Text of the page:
The Hunger Games:   An annual contest for the last 74 years, in which 24 Tributes ages 12 through 18 – one boy and one girl from each of Panem’s 12 districts – are forced to enter a themed arena contest in which they are forced to fight, until only one person remains.  The entire event is broadcast live and is mandatory viewing for the entire nation of Panem.

Tributes:   Tributes are aged twelve to eighteen years and chosen for the Hunger Games via lottery.  Tributes can also volunteer for the Games or volunteer in place of another person, as Katniss does for her younger sister Primrose.

Career Tributes:   Volunteers for the Games from the richer districts, who have been training their whole lives, entering the Games with incredible advantages in strength and skill.  They have been taught to believe there is no greater glory than winning the Games.

Peacekeepers:  Panem’s version of police, who work exclusively for the Capitol and patrol 24-7.

Escorts:   Often flamboyant Capitol citizens who accompany the Tributes to the Games and serve as their advocates, advisers and PR strategists.

Prep Team:   A group of stylists and make-up artists charged with making the Tributes glamorous celebrities for their public appearances and the televised Games.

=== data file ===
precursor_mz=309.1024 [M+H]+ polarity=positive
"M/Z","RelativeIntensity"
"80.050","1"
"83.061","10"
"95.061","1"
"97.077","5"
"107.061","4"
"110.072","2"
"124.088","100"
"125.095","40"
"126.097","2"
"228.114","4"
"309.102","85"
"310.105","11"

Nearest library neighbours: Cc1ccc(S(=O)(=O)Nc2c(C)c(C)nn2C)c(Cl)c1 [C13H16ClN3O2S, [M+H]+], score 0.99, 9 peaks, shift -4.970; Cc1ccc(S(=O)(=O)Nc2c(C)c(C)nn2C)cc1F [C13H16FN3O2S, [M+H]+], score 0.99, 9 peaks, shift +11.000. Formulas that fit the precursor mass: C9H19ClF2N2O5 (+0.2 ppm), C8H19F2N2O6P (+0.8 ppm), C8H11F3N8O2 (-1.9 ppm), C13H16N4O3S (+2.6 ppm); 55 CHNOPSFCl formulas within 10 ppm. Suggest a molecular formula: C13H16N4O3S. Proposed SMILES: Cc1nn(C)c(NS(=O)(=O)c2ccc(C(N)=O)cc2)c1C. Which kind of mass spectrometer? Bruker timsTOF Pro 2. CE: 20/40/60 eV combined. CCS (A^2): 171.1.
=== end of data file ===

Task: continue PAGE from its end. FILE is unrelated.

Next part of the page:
Tracker Jackers:  Genetically altered wasps created in the Capitol and known for their vicious sting.

Victors:   Victors are those few who have won the Hunger Games, after which they attain riches for life, though at a terrible price.  Some Victors, such as Haymitch Abernathy, become Mentors, training Tributes from their districts.

Nightlock Berries:  A poisonous fruit that factors into Katniss’ ultimate strategy to beat the rules of the Hunger Games.


Cast Character   Filmmakers  
Jennifer Lawrence Katniss Everdeen Directed by Gary Ross
Josh Hutcherson Peeta Mellark Screenplay by Gary Ross and
Liam Hemsworth Gale Hawthorne Suzanne Collins and
Woody Harrelson Haymitch Abernathy Billy Ray
Elizabeth Banks Effie Trinket Based on the novel by Suzanne Collins
Lenny Kravitz Cinna Produced by Nina Jacobson
                              with Jon Kilik
Stanley Tucci Caesar Flickerman Executive Producers Robin Bissell
                              and Suzanne Collins
Donald Sutherland President Snow Louise Rosner-Meyer
Director of Photography Tom Stern, AFC, ASC
Wes Bentley Seneca Crane Production Designer Philip Messina
Toby Jones Claudius Templesmith Edited by Stephen Mirrione, A.C.E.
Alexander Ludwig Cato Juliette Welfling
Isabelle Fuhrman Clove Costume Designer Judianna Makovsky
Amandla Stenberg Rue Executive Music Producer T Bone Burnett
Music by James Newton Howard
Co-Executive Producer Chantal Feghali
Co-Producers Aldric La’auli Porter
Martin Cohen
Louis Phillips
Co-Producers Bryan Unkeless
Diana Alvarez
Sound Design & Supervision Lon Bender
Visual Effects Supervisor Sheena Duggal
Casting by Debra Zane, C.S.A.